Wounded Warriors Project Scandal

Posted: March 11, 2016 in Uncategorized

It never fails – something good can easily turn into something bad without much effort. In fact, the more good it is the worse the pain when it disappoints. So it is with the recent scandal of the Wounded Warriors Project.

The WWP has been the poster child for a clear and much needed  outreach to service men and women in all of their various needs – physical, social, emotional. They garnered strong support from generous benefactors and ordinary citizens. Well staffed, fiscally successful, and  programmatically developed, they became the envy of all other veterans organizations and admired by the public at large. Until recently, that is.

Now the truth about their lavish spending on extravagant events, travel and perks has been revealed. It’s not pretty. Much of the donor money was not spent on direct services. It was spent on high rolling executives and their lifestyles.

How sad is this? Such an important need! I think the one quote by a recent veteran who for a time worked for WWP broke my heart: “They were profiting off our wounds.”

It’s an easy downhill slide and other not-for-profits have preceded them on the path of shame. At first excess is explained as necessary for courting people with means. Next it is explained that you have to invest money to make money. And finally there is the argument from success: “Who else could have done this as well?”

The sad part is that WWP has done some very fine things. But these will be lost in the fog of unethical behavior. And even worse is how the scandal has reinforced an already existing skepticism about charitable organizations.

Corruption is a terrible thing and a terrible temptation. Unmonitored power just makes self-benefit too easy. It hurts everyone.

I think of the countless millions that the WWP has raised and spent on themselves and I think of the great contrast with our own All the Way Home program in which we strive to address the invisible wounds of war. We operate with the veritable crumbs from under the Wounded Warrior’s table and even so we try to do a lot with a little. It would be a blessing to have more to work with. But one thing I know: Whatever we become or realize I simply do not want to resemble in any form or degree that which has consumed the WWP. We are just meant to be more than that.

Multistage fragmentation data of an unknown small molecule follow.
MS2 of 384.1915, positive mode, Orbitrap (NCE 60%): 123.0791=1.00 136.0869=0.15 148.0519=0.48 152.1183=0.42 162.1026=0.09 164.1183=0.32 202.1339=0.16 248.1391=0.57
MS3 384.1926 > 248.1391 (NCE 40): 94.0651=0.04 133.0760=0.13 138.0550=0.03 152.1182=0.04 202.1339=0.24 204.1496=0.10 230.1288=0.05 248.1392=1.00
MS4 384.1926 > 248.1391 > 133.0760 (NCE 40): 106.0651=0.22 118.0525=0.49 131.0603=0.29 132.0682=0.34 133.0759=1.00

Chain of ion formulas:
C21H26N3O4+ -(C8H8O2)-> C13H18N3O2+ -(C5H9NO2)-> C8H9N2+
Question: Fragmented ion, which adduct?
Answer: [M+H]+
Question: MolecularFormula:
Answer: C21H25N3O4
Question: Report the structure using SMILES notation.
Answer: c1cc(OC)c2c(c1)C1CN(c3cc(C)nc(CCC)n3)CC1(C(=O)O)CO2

Sorry vets. Sorry donors and people of strong heart. The many are still true and filled with integrity regardless of the excess of the few.

  1. Jane McGuire says:

    Well said.

  2. Lee says:

    How very sad–yet another wound for the ones who have given so much, and collateral damage inflicted on those like All The Way Home who work so hard to help! I only hope that those who will be disillusioned will be able to see the difference between the corrupt and the majority of fine, selfless people serving those who have served us all.

  3. Katherine Kinnamon says:

    Thanks for your response to WWP revelations, Tim. My brother is very involved with vets and care for them, support of them, and is a Viet Nam vet himself. I called him about 3 months ago to ask him what he thought about WWP, because–in my mind–the upscale tv ads with all the celebrities, heart-string stories and songs and, oh yes, blankets for sale–just rang a false note for me. Ken’s response to WWP was cautious and he did what I didn’t do, contacted folks in veteran affairs to get their take on the group, their finances, etc. Not a pretty picture, even with great camera angles. No doubt, as you point out, initial inclinations and intentions were good, but the slippery slope of big money is just that, slippery. Of course, the Church doesn’t have a perfect track record either; so maybe the lesson for me is people in glass houses…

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